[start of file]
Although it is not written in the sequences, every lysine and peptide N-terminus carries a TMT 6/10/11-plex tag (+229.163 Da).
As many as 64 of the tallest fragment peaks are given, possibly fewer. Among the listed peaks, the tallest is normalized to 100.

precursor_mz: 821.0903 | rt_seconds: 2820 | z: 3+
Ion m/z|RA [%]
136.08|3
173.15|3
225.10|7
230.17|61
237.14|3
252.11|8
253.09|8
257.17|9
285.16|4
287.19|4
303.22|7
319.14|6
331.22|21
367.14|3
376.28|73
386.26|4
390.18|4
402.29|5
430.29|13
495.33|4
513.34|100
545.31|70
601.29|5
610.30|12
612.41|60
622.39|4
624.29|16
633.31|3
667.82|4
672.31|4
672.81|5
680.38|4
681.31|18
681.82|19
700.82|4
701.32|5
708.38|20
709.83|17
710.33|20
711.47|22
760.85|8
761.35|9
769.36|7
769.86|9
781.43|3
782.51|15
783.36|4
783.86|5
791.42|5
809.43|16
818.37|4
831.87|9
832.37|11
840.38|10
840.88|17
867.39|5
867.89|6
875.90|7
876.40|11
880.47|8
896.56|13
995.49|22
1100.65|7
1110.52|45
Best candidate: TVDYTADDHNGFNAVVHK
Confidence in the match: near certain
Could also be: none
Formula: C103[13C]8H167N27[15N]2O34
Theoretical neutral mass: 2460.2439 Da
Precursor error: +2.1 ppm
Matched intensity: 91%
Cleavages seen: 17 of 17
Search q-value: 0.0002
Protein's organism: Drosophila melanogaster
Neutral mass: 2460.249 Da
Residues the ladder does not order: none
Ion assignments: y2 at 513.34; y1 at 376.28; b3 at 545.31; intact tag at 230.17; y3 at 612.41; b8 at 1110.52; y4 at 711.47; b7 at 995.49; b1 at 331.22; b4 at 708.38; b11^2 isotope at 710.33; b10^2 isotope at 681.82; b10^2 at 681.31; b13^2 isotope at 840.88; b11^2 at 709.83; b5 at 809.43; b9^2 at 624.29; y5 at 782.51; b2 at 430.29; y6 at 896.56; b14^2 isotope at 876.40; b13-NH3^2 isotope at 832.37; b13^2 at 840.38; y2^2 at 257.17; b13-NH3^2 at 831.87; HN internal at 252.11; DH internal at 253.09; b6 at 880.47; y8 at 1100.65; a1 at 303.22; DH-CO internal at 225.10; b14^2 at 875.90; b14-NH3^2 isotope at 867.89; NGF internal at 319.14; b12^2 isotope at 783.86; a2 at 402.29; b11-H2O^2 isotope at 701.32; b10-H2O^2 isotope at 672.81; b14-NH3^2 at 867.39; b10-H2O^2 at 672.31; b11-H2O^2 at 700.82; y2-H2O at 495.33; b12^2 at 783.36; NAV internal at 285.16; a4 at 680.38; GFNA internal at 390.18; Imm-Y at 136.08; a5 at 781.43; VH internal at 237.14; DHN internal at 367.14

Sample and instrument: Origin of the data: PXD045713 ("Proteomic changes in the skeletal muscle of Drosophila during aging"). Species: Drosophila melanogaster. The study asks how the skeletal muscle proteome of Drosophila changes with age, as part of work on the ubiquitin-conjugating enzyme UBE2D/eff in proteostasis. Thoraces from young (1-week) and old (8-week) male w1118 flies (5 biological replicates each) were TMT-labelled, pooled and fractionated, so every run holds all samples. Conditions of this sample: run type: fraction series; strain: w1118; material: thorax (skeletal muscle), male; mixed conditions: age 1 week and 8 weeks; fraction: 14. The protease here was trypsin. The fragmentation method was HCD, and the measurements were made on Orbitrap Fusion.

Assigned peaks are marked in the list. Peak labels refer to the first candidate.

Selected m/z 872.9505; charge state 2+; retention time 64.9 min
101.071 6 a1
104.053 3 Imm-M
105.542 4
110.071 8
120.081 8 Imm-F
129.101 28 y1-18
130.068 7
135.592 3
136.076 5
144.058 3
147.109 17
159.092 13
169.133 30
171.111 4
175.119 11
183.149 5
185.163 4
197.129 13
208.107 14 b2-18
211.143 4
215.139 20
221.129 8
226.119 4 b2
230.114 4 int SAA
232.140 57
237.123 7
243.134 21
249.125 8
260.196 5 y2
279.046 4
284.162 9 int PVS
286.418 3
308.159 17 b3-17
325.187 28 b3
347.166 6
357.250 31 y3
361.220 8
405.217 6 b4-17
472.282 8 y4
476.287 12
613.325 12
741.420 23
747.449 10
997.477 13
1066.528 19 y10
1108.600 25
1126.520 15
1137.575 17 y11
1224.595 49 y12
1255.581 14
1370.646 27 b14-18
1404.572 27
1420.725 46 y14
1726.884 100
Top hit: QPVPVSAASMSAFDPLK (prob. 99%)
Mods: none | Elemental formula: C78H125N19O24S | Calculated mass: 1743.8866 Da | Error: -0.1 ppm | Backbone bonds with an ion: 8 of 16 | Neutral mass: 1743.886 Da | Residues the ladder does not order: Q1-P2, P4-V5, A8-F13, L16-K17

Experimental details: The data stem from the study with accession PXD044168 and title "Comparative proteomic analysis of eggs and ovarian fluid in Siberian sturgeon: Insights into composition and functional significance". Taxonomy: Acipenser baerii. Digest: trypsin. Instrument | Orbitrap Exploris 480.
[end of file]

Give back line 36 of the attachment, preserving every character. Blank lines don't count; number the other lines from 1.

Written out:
680.38|4